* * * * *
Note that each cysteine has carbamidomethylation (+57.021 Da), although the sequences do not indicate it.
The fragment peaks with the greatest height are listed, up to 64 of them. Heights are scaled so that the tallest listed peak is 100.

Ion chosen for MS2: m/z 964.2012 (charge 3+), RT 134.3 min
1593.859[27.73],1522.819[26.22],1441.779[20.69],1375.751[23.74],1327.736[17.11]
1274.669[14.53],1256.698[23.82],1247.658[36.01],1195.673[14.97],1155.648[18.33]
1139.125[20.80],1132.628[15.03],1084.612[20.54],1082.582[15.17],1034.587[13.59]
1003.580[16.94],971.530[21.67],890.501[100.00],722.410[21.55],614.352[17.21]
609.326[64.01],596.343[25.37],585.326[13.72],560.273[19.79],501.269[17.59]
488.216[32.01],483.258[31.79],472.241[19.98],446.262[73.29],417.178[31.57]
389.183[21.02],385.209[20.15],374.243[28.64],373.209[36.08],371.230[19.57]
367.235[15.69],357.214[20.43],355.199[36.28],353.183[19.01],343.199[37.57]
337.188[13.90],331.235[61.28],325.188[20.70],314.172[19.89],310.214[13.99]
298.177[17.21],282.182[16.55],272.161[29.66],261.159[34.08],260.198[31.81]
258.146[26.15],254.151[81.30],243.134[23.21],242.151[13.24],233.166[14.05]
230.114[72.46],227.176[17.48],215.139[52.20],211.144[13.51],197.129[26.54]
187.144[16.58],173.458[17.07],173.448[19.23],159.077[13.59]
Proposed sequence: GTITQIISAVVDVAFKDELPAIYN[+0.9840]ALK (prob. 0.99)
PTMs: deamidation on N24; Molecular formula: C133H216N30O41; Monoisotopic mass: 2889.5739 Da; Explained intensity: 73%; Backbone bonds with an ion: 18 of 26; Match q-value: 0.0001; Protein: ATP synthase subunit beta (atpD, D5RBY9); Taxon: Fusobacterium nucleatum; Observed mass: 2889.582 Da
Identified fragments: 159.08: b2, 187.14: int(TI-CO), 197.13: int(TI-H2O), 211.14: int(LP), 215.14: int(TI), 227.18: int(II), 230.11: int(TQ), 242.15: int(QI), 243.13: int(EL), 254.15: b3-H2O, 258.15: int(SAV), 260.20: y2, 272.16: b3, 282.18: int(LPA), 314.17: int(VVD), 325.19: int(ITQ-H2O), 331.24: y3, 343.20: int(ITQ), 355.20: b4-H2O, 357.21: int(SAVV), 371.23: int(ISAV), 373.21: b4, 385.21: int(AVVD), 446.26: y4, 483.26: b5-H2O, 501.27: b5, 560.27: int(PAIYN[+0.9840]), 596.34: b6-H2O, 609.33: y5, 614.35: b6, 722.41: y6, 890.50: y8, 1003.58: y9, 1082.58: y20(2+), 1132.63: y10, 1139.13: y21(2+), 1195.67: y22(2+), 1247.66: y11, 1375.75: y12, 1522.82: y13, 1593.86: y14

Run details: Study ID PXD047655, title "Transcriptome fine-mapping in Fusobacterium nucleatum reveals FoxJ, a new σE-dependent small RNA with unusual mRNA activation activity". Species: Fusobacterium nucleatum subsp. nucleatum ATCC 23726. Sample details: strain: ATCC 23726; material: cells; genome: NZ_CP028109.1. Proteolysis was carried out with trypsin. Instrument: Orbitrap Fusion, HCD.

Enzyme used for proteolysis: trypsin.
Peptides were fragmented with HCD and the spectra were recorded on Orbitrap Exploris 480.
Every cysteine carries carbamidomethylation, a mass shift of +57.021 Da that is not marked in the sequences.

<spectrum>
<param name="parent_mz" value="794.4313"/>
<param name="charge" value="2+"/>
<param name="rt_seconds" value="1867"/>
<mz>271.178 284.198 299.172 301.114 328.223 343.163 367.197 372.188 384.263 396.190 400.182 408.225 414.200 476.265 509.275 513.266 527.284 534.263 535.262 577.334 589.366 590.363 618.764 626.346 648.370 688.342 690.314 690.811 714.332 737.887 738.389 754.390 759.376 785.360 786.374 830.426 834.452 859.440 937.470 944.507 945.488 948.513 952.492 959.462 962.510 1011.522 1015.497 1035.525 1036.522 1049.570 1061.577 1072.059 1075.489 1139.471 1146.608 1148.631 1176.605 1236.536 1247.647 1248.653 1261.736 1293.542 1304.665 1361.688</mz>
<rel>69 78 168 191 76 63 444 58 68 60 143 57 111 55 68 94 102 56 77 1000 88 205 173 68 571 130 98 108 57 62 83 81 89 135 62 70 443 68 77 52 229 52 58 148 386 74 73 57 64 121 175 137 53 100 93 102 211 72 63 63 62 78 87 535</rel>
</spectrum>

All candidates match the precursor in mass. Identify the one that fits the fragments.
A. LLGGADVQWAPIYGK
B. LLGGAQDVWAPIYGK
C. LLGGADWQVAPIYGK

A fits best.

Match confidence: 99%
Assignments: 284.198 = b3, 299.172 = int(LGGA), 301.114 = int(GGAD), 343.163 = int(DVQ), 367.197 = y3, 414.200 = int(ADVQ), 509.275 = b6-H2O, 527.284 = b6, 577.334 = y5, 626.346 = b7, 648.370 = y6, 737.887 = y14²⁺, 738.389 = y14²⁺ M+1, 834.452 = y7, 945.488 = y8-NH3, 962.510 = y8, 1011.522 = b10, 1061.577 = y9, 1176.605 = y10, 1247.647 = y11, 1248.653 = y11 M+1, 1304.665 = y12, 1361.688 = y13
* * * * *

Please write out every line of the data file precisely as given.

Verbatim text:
Note that each cysteine has carbamidomethylation (+57.021 Da), although the sequences do not indicate it.
The fragment peaks with the greatest height are listed, up to 64 of them. Heights are scaled so that the tallest listed peak is 100.

Ion chosen for MS2: m/z 964.2012 (charge 3+), RT 134.3 min
1593.859[27.73],1522.819[26.22],1441.779[20.69],1375.751[23.74],1327.736[17.11]
1274.669[14.53],1256.698[23.82],1247.658[36.01],1195.673[14.97],1155.648[18.33]
1139.125[20.80],1132.628[15.03],1084.612[20.54],1082.582[15.17],1034.587[13.59]
1003.580[16.94],971.530[21.67],890.501[100.00],722.410[21.55],614.352[17.21]
609.326[64.01],596.343[25.37],585.326[13.72],560.273[19.79],501.269[17.59]
488.216[32.01],483.258[31.79],472.241[19.98],446.262[73.29],417.178[31.57]
389.183[21.02],385.209[20.15],374.243[28.64],373.209[36.08],371.230[19.57]
367.235[15.69],357.214[20.43],355.199[36.28],353.183[19.01],343.199[37.57]
337.188[13.90],331.235[61.28],325.188[20.70],314.172[19.89],310.214[13.99]
298.177[17.21],282.182[16.55],272.161[29.66],261.159[34.08],260.198[31.81]
258.146[26.15],254.151[81.30],243.134[23.21],242.151[13.24],233.166[14.05]
230.114[72.46],227.176[17.48],215.139[52.20],211.144[13.51],197.129[26.54]
187.144[16.58],173.458[17.07],173.448[19.23],159.077[13.59]
Proposed sequence: GTITQIISAVVDVAFKDELPAIYN[+0.9840]ALK (prob. 0.99)
PTMs: deamidation on N24; Molecular formula: C133H216N30O41; Monoisotopic mass: 2889.5739 Da; Explained intensity: 73%; Backbone bonds with an ion: 18 of 26; Match q-value: 0.0001; Protein: ATP synthase subunit beta (atpD, D5RBY9); Taxon: Fusobacterium nucleatum; Observed mass: 2889.582 Da
Identified fragments: 159.08: b2, 187.14: int(TI-CO), 197.13: int(TI-H2O), 211.14: int(LP), 215.14: int(TI), 227.18: int(II), 230.11: int(TQ), 242.15: int(QI), 243.13: int(EL), 254.15: b3-H2O, 258.15: int(SAV), 260.20: y2, 272.16: b3, 282.18: int(LPA), 314.17: int(VVD), 325.19: int(ITQ-H2O), 331.24: y3, 343.20: int(ITQ), 355.20: b4-H2O, 357.21: int(SAVV), 371.23: int(ISAV), 373.21: b4, 385.21: int(AVVD), 446.26: y4, 483.26: b5-H2O, 501.27: b5, 560.27: int(PAIYN[+0.9840]), 596.34: b6-H2O, 609.33: y5, 614.35: b6, 722.41: y6, 890.50: y8, 1003.58: y9, 1082.58: y20(2+), 1132.63: y10, 1139.13: y21(2+), 1195.67: y22(2+), 1247.66: y11, 1375.75: y12, 1522.82: y13, 1593.86: y14

Run details: Study ID PXD047655, title "Transcriptome fine-mapping in Fusobacterium nucleatum reveals FoxJ, a new σE-dependent small RNA with unusual mRNA activation activity". Species: Fusobacterium nucleatum subsp. nucleatum ATCC 23726. Sample details: strain: ATCC 23726; material: cells; genome: NZ_CP028109.1. Proteolysis was carried out with trypsin. Instrument: Orbitrap Fusion, HCD.

Enzyme used for proteolysis: trypsin.
Peptides were fragmented with HCD and the spectra were recorded on Orbitrap Exploris 480.
Every cysteine carries carbamidomethylation, a mass shift of +57.021 Da that is not marked in the sequences.

<spectrum>
<param name="parent_mz" value="794.4313"/>
<param name="charge" value="2+"/>
<param name="rt_seconds" value="1867"/>
<mz>271.178 284.198 299.172 301.114 328.223 343.163 367.197 372.188 384.263 396.190 400.182 408.225 414.200 476.265 509.275 513.266 527.284 534.263 535.262 577.334 589.366 590.363 618.764 626.346 648.370 688.342 690.314 690.811 714.332 737.887 738.389 754.390 759.376 785.360 786.374 830.426 834.452 859.440 937.470 944.507 945.488 948.513 952.492 959.462 962.510 1011.522 1015.497 1035.525 1036.522 1049.570 1061.577 1072.059 1075.489 1139.471 1146.608 1148.631 1176.605 1236.536 1247.647 1248.653 1261.736 1293.542 1304.665 1361.688</mz>
<rel>69 78 168 191 76 63 444 58 68 60 143 57 111 55 68 94 102 56 77 1000 88 205 173 68 571 130 98 108 57 62 83 81 89 135 62 70 443 68 77 52 229 52 58 148 386 74 73 57 64 121 175 137 53 100 93 102 211 72 63 63 62 78 87 535</rel>
</spectrum>

All candidates match the precursor in mass. Identify the one that fits the fragments.
A. LLGGADVQWAPIYGK
B. LLGGAQDVWAPIYGK
C. LLGGADWQVAPIYGK

A fits best.

Match confidence: 99%
Assignments: 284.198 = b3, 299.172 = int(LGGA), 301.114 = int(GGAD), 343.163 = int(DVQ), 367.197 = y3, 414.200 = int(ADVQ), 509.275 = b6-H2O, 527.284 = b6, 577.334 = y5, 626.346 = b7, 648.370 = y6, 737.887 = y14²⁺, 738.389 = y14²⁺ M+1, 834.452 = y7, 945.488 = y8-NH3, 962.510 = y8, 1011.522 = b10, 1061.577 = y9, 1176.605 = y10, 1247.647 = y11, 1248.653 = y11 M+1, 1304.665 = y12, 1361.688 = y13